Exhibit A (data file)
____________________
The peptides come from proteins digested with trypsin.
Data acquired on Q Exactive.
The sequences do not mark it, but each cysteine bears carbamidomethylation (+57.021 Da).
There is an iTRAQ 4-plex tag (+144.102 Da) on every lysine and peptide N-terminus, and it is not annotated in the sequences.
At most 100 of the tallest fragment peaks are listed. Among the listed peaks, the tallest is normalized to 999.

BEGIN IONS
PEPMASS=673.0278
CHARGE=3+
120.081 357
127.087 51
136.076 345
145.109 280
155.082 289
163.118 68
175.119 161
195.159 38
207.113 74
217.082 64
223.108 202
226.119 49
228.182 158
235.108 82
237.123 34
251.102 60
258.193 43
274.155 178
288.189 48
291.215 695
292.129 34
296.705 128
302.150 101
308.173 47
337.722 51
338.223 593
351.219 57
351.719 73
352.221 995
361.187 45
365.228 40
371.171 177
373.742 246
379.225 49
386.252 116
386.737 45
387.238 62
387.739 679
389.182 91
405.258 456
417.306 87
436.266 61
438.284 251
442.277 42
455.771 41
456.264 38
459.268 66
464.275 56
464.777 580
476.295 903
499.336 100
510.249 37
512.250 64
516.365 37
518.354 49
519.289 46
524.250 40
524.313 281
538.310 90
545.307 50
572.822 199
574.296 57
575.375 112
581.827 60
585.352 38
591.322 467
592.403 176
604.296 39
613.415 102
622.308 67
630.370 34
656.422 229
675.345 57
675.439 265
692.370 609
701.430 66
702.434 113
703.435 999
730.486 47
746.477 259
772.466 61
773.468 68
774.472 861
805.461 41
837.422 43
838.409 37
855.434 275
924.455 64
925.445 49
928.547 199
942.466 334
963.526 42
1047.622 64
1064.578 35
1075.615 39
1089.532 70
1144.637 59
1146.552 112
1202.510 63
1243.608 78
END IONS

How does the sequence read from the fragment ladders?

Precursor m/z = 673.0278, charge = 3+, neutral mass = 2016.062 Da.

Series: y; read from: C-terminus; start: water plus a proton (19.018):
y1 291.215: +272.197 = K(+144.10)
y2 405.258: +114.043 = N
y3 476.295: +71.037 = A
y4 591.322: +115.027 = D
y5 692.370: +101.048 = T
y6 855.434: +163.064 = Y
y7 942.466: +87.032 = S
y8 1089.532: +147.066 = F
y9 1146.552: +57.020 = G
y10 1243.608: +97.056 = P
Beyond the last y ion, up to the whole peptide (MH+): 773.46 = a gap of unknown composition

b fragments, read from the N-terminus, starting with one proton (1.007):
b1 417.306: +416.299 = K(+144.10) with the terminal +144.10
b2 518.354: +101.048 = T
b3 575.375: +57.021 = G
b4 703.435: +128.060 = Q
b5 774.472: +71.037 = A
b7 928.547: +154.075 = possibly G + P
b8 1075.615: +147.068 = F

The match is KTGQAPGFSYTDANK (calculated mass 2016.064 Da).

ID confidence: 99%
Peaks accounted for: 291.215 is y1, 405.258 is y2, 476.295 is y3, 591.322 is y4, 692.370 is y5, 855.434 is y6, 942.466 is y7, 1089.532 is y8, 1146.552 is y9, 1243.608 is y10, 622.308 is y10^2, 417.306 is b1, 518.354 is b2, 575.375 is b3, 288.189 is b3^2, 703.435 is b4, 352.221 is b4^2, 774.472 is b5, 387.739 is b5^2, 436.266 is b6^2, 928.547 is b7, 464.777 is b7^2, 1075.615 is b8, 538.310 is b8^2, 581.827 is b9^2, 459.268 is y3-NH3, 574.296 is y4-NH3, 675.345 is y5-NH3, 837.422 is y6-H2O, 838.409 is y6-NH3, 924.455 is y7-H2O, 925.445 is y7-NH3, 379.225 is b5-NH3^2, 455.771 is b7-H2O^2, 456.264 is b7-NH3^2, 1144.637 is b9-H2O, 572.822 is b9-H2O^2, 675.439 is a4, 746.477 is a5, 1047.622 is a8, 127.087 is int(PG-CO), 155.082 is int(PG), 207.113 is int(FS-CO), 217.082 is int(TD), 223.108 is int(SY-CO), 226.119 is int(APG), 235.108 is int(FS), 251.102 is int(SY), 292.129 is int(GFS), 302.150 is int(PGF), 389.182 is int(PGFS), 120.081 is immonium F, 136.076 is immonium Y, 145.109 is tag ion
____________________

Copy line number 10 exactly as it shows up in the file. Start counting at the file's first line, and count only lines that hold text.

127.087 51